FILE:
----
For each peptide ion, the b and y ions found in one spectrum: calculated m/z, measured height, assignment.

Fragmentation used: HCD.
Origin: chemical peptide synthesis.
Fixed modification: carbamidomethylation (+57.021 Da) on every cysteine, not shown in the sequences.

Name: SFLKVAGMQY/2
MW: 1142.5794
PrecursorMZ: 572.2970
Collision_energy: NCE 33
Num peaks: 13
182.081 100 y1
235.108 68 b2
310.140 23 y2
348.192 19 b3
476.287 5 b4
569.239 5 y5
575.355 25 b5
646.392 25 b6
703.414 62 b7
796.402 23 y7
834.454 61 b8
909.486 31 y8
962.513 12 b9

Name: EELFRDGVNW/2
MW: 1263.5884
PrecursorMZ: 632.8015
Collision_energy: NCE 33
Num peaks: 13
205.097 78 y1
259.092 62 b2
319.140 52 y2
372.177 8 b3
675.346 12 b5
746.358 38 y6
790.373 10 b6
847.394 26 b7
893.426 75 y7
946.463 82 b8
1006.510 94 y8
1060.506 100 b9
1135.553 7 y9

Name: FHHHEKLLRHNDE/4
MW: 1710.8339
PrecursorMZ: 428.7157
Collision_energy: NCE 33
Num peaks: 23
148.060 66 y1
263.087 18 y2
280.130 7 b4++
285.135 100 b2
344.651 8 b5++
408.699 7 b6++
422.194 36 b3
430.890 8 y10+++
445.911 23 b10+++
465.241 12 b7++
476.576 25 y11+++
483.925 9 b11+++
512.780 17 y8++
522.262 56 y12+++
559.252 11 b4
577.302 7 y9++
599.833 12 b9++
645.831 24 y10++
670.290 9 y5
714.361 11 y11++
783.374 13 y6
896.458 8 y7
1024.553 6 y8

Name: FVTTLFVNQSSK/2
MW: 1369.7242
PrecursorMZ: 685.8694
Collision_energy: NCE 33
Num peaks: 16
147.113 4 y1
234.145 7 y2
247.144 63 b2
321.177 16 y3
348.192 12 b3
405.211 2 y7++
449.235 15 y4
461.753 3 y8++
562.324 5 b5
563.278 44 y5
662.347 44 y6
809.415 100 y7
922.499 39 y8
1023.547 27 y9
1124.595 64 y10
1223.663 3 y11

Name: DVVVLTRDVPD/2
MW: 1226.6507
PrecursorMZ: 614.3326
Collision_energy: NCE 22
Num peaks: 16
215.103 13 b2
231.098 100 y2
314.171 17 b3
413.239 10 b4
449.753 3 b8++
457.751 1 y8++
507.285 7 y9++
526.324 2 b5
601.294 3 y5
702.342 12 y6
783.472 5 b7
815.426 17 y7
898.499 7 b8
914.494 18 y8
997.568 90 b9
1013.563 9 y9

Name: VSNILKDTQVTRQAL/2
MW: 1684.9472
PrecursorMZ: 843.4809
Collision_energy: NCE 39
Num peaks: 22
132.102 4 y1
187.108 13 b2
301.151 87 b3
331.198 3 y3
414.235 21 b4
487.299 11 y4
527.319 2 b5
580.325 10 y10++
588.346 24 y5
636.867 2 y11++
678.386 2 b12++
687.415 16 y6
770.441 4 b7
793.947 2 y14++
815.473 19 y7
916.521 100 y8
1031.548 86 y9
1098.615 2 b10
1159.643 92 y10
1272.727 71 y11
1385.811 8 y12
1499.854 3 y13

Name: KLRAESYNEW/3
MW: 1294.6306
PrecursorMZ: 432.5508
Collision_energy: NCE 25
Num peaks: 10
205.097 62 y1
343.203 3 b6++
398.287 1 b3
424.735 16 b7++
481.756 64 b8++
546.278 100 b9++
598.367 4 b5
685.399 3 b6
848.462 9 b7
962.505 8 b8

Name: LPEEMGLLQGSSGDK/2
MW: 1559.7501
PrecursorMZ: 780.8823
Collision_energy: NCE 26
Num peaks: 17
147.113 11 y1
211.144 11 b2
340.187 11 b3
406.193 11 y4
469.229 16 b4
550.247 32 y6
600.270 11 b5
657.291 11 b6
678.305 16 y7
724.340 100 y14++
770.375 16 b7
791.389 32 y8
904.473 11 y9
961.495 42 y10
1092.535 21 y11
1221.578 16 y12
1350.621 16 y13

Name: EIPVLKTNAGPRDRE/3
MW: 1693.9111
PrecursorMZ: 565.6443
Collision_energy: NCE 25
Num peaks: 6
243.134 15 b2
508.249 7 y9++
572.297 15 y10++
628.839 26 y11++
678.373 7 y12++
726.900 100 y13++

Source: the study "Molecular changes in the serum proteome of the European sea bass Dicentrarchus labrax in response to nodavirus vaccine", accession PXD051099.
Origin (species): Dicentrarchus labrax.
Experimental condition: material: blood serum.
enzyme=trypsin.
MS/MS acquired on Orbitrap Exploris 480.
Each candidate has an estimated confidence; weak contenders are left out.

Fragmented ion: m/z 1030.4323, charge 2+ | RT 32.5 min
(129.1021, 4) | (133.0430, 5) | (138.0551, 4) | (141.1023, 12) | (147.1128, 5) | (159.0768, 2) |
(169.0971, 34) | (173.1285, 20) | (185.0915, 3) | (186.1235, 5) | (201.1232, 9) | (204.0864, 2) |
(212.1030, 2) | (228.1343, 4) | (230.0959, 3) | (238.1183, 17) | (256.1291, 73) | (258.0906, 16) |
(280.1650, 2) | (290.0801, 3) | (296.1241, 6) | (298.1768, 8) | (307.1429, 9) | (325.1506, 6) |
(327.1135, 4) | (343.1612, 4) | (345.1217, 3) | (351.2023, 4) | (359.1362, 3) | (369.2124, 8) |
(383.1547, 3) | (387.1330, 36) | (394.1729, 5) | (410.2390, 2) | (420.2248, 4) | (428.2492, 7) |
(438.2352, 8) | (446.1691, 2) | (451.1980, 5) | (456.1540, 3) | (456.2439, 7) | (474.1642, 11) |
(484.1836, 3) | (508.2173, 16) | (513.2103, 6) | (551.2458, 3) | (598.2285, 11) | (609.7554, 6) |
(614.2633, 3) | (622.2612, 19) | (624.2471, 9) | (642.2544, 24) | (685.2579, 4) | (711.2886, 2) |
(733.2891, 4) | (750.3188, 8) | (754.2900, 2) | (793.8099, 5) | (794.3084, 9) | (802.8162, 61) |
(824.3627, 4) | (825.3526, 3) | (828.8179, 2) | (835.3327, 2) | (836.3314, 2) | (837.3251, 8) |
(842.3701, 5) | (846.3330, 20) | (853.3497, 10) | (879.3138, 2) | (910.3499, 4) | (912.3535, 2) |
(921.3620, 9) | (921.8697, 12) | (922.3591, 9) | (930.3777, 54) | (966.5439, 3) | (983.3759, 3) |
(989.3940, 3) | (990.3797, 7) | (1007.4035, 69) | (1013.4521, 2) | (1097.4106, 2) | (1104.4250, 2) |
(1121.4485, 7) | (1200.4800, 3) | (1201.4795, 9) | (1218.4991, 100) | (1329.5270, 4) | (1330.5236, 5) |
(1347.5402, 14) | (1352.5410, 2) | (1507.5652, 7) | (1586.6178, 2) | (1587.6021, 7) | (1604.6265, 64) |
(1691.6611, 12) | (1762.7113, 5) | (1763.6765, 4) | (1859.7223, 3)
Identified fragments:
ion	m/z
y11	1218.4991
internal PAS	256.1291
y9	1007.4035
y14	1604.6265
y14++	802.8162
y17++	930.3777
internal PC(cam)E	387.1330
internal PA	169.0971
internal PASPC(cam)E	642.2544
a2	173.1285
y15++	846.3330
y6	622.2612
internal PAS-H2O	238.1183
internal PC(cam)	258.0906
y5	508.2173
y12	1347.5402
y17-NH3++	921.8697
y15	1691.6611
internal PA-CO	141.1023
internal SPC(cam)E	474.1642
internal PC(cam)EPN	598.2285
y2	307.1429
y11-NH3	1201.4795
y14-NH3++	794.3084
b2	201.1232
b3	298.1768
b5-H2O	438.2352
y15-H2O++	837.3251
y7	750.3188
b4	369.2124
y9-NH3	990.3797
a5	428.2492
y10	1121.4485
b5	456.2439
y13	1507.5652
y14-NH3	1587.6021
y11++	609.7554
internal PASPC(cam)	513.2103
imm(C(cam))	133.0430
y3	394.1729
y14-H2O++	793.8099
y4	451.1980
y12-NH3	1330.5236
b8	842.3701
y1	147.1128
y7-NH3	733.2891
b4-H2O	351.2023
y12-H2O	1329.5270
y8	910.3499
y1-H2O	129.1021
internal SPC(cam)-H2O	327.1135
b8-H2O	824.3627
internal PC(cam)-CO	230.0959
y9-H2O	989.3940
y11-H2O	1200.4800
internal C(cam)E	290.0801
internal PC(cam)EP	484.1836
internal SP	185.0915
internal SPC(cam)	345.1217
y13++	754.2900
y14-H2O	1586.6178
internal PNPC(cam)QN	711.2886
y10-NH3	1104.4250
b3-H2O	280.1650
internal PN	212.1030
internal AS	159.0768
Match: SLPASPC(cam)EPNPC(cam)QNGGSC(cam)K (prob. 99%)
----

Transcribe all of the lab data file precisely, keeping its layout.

For each peptide ion, the b and y ions found in one spectrum: calculated m/z, measured height, assignment.

Fragmentation used: HCD.
Origin: chemical peptide synthesis.
Fixed modification: carbamidomethylation (+57.021 Da) on every cysteine, not shown in the sequences.

Name: SFLKVAGMQY/2
MW: 1142.5794
PrecursorMZ: 572.2970
Collision_energy: NCE 33
Num peaks: 13
182.081 100 y1
235.108 68 b2
310.140 23 y2
348.192 19 b3
476.287 5 b4
569.239 5 y5
575.355 25 b5
646.392 25 b6
703.414 62 b7
796.402 23 y7
834.454 61 b8
909.486 31 y8
962.513 12 b9

Name: EELFRDGVNW/2
MW: 1263.5884
PrecursorMZ: 632.8015
Collision_energy: NCE 33
Num peaks: 13
205.097 78 y1
259.092 62 b2
319.140 52 y2
372.177 8 b3
675.346 12 b5
746.358 38 y6
790.373 10 b6
847.394 26 b7
893.426 75 y7
946.463 82 b8
1006.510 94 y8
1060.506 100 b9
1135.553 7 y9

Name: FHHHEKLLRHNDE/4
MW: 1710.8339
PrecursorMZ: 428.7157
Collision_energy: NCE 33
Num peaks: 23
148.060 66 y1
263.087 18 y2
280.130 7 b4++
285.135 100 b2
344.651 8 b5++
408.699 7 b6++
422.194 36 b3
430.890 8 y10+++
445.911 23 b10+++
465.241 12 b7++
476.576 25 y11+++
483.925 9 b11+++
512.780 17 y8++
522.262 56 y12+++
559.252 11 b4
577.302 7 y9++
599.833 12 b9++
645.831 24 y10++
670.290 9 y5
714.361 11 y11++
783.374 13 y6
896.458 8 y7
1024.553 6 y8

Name: FVTTLFVNQSSK/2
MW: 1369.7242
PrecursorMZ: 685.8694
Collision_energy: NCE 33
Num peaks: 16
147.113 4 y1
234.145 7 y2
247.144 63 b2
321.177 16 y3
348.192 12 b3
405.211 2 y7++
449.235 15 y4
461.753 3 y8++
562.324 5 b5
563.278 44 y5
662.347 44 y6
809.415 100 y7
922.499 39 y8
1023.547 27 y9
1124.595 64 y10
1223.663 3 y11

Name: DVVVLTRDVPD/2
MW: 1226.6507
PrecursorMZ: 614.3326
Collision_energy: NCE 22
Num peaks: 16
215.103 13 b2
231.098 100 y2
314.171 17 b3
413.239 10 b4
449.753 3 b8++
457.751 1 y8++
507.285 7 y9++
526.324 2 b5
601.294 3 y5
702.342 12 y6
783.472 5 b7
815.426 17 y7
898.499 7 b8
914.494 18 y8
997.568 90 b9
1013.563 9 y9

Name: VSNILKDTQVTRQAL/2
MW: 1684.9472
PrecursorMZ: 843.4809
Collision_energy: NCE 39
Num peaks: 22
132.102 4 y1
187.108 13 b2
301.151 87 b3
331.198 3 y3
414.235 21 b4
487.299 11 y4
527.319 2 b5
580.325 10 y10++
588.346 24 y5
636.867 2 y11++
678.386 2 b12++
687.415 16 y6
770.441 4 b7
793.947 2 y14++
815.473 19 y7
916.521 100 y8
1031.548 86 y9
1098.615 2 b10
1159.643 92 y10
1272.727 71 y11
1385.811 8 y12
1499.854 3 y13

Name: KLRAESYNEW/3
MW: 1294.6306
PrecursorMZ: 432.5508
Collision_energy: NCE 25
Num peaks: 10
205.097 62 y1
343.203 3 b6++
398.287 1 b3
424.735 16 b7++
481.756 64 b8++
546.278 100 b9++
598.367 4 b5
685.399 3 b6
848.462 9 b7
962.505 8 b8

Name: LPEEMGLLQGSSGDK/2
MW: 1559.7501
PrecursorMZ: 780.8823
Collision_energy: NCE 26
Num peaks: 17
147.113 11 y1
211.144 11 b2
340.187 11 b3
406.193 11 y4
469.229 16 b4
550.247 32 y6
600.270 11 b5
657.291 11 b6
678.305 16 y7
724.340 100 y14++
770.375 16 b7
791.389 32 y8
904.473 11 y9
961.495 42 y10
1092.535 21 y11
1221.578 16 y12
1350.621 16 y13

Name: EIPVLKTNAGPRDRE/3
MW: 1693.9111
PrecursorMZ: 565.6443
Collision_energy: NCE 25
Num peaks: 6
243.134 15 b2
508.249 7 y9++
572.297 15 y10++
628.839 26 y11++
678.373 7 y12++
726.900 100 y13++

Source: the study "Molecular changes in the serum proteome of the European sea bass Dicentrarchus labrax in response to nodavirus vaccine", accession PXD051099.
Origin (species): Dicentrarchus labrax.
Experimental condition: material: blood serum.
enzyme=trypsin.
MS/MS acquired on Orbitrap Exploris 480.
Each candidate has an estimated confidence; weak contenders are left out.

Fragmented ion: m/z 1030.4323, charge 2+ | RT 32.5 min
(129.1021, 4) | (133.0430, 5) | (138.0551, 4) | (141.1023, 12) | (147.1128, 5) | (159.0768, 2) |
(169.0971, 34) | (173.1285, 20) | (185.0915, 3) | (186.1235, 5) | (201.1232, 9) | (204.0864, 2) |
(212.1030, 2) | (228.1343, 4) | (230.0959, 3) | (238.1183, 17) | (256.1291, 73) | (258.0906, 16) |
(280.1650, 2) | (290.0801, 3) | (296.1241, 6) | (298.1768, 8) | (307.1429, 9) | (325.1506, 6) |
(327.1135, 4) | (343.1612, 4) | (345.1217, 3) | (351.2023, 4) | (359.1362, 3) | (369.2124, 8) |
(383.1547, 3) | (387.1330, 36) | (394.1729, 5) | (410.2390, 2) | (420.2248, 4) | (428.2492, 7) |
(438.2352, 8) | (446.1691, 2) | (451.1980, 5) | (456.1540, 3) | (456.2439, 7) | (474.1642, 11) |
(484.1836, 3) | (508.2173, 16) | (513.2103, 6) | (551.2458, 3) | (598.2285, 11) | (609.7554, 6) |
(614.2633, 3) | (622.2612, 19) | (624.2471, 9) | (642.2544, 24) | (685.2579, 4) | (711.2886, 2) |
(733.2891, 4) | (750.3188, 8) | (754.2900, 2) | (793.8099, 5) | (794.3084, 9) | (802.8162, 61) |
(824.3627, 4) | (825.3526, 3) | (828.8179, 2) | (835.3327, 2) | (836.3314, 2) | (837.3251, 8) |
(842.3701, 5) | (846.3330, 20) | (853.3497, 10) | (879.3138, 2) | (910.3499, 4) | (912.3535, 2) |
(921.3620, 9) | (921.8697, 12) | (922.3591, 9) | (930.3777, 54) | (966.5439, 3) | (983.3759, 3) |
(989.3940, 3) | (990.3797, 7) | (1007.4035, 69) | (1013.4521, 2) | (1097.4106, 2) | (1104.4250, 2) |
(1121.4485, 7) | (1200.4800, 3) | (1201.4795, 9) | (1218.4991, 100) | (1329.5270, 4) | (1330.5236, 5) |
(1347.5402, 14) | (1352.5410, 2) | (1507.5652, 7) | (1586.6178, 2) | (1587.6021, 7) | (1604.6265, 64) |
(1691.6611, 12) | (1762.7113, 5) | (1763.6765, 4) | (1859.7223, 3)
Identified fragments:
ion	m/z
y11	1218.4991
internal PAS	256.1291
y9	1007.4035
y14	1604.6265
y14++	802.8162
y17++	930.3777
internal PC(cam)E	387.1330
internal PA	169.0971
internal PASPC(cam)E	642.2544
a2	173.1285
y15++	846.3330
y6	622.2612
internal PAS-H2O	238.1183
internal PC(cam)	258.0906
y5	508.2173
y12	1347.5402
y17-NH3++	921.8697
y15	1691.6611
internal PA-CO	141.1023
internal SPC(cam)E	474.1642
internal PC(cam)EPN	598.2285
y2	307.1429
y11-NH3	1201.4795
y14-NH3++	794.3084
b2	201.1232
b3	298.1768
b5-H2O	438.2352
y15-H2O++	837.3251
y7	750.3188
b4	369.2124
y9-NH3	990.3797
a5	428.2492
y10	1121.4485
b5	456.2439
y13	1507.5652
y14-NH3	1587.6021
y11++	609.7554
internal PASPC(cam)	513.2103
imm(C(cam))	133.0430
y3	394.1729
y14-H2O++	793.8099
y4	451.1980
y12-NH3	1330.5236
b8	842.3701
y1	147.1128
y7-NH3	733.2891
b4-H2O	351.2023
y12-H2O	1329.5270
y8	910.3499
y1-H2O	129.1021
internal SPC(cam)-H2O	327.1135
b8-H2O	824.3627
internal PC(cam)-CO	230.0959
y9-H2O	989.3940
y11-H2O	1200.4800
internal C(cam)E	290.0801
internal PC(cam)EP	484.1836
internal SP	185.0915
internal SPC(cam)	345.1217
y13++	754.2900
y14-H2O	1586.6178
internal PNPC(cam)QN	711.2886
y10-NH3	1104.4250
b3-H2O	280.1650
internal PN	212.1030
internal AS	159.0768
Match: SLPASPC(cam)EPNPC(cam)QNGGSC(cam)K (prob. 99%)